I enjoyed being a part of the ‘Voice of Apprenticeships’ Conference this week, where I presented immediately before Skills Minister Matthew Hancock MP. I shared my views on how technology is changing not just how we must think about educating the next generation but how we engage and reach these students today.
MOOCs, Massive Open Online Courses, are getting a lot of press currently and the UK’s FutureLearn programme led by the Open University is leading the way. Smartphones and tablets are changing how we absorb information and education must follow suit, in smaller, bite-sized chunks, when and where the learner chooses to digest it.
Education may well take the form of a pick-and-mix bag of choices, but hopefully not as expensive as the pick-and-mix outlets selling confectionery. It may be that the role of the education institution includes tracking and approving building blocks of learning that add up to a unique qualification and that very few degrees actually look the same, but are pieced together based on an individual’s requirements and more importantly, the needs of a job role and the workplace.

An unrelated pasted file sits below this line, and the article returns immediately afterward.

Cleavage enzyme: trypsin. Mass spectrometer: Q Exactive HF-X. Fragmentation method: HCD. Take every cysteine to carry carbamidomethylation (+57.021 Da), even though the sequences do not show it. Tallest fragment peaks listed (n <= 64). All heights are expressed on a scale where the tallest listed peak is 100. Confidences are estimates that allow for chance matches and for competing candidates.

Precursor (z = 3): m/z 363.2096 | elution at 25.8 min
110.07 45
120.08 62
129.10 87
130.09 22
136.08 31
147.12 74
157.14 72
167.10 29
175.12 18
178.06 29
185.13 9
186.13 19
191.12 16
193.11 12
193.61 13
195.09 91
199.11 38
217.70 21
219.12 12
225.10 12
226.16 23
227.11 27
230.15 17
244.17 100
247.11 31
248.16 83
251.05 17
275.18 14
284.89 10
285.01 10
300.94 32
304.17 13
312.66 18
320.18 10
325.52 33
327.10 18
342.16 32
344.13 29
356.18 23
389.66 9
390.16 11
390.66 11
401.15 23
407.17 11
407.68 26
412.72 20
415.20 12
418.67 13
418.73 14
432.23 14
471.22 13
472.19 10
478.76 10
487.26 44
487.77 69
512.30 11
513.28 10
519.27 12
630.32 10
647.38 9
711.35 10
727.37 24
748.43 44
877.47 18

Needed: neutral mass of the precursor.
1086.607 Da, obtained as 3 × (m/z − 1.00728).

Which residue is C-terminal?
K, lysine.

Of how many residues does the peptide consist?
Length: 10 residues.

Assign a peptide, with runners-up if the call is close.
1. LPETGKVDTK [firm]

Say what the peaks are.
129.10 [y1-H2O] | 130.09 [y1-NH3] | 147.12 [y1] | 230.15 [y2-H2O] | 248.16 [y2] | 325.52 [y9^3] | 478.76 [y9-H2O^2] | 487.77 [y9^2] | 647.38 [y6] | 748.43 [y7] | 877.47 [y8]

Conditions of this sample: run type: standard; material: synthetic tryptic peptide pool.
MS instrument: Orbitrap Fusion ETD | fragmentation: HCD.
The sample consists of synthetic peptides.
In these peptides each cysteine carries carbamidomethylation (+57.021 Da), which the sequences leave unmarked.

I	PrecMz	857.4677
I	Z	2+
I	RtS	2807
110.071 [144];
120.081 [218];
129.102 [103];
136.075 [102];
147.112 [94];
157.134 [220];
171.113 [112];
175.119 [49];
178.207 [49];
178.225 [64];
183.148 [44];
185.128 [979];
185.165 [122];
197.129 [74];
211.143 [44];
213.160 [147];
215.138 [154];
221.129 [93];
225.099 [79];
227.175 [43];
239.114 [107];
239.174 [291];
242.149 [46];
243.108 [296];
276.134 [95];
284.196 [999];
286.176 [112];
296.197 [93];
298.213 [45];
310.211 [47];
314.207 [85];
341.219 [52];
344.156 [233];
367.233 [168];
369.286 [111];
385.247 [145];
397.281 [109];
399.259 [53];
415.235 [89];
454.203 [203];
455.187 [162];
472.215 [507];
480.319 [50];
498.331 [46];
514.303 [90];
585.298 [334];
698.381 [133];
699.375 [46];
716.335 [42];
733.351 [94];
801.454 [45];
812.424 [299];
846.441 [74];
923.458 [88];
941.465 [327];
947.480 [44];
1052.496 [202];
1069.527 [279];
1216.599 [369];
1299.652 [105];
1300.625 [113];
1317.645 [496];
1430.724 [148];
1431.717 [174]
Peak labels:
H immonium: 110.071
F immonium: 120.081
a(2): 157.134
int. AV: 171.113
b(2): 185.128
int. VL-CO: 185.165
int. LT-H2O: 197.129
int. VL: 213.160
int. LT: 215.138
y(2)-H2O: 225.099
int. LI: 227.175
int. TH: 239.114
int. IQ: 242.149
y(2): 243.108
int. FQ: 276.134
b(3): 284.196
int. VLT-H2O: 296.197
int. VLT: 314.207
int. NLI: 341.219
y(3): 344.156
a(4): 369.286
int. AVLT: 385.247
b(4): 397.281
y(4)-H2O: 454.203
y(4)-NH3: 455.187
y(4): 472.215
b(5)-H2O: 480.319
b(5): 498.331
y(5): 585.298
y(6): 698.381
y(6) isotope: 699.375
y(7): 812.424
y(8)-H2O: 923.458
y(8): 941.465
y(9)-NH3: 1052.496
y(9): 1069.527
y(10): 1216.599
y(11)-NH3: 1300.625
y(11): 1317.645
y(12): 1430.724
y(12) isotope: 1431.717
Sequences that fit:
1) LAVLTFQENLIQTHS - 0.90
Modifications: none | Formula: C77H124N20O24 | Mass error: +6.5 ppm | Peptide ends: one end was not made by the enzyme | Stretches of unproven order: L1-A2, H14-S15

What are the choices? History and prestige means the top tier universities will always have a demand for places, because of the prestige of having the institution listed on one’s CV or profile on LinkedIn. But for the rest, there is no choice. The majority of learning establishments have to change their value proposition; a student in a small town in England, or even as far as Africa or Asia, won’t pay to attend a mediocre lecture, when they can learn online from world experts.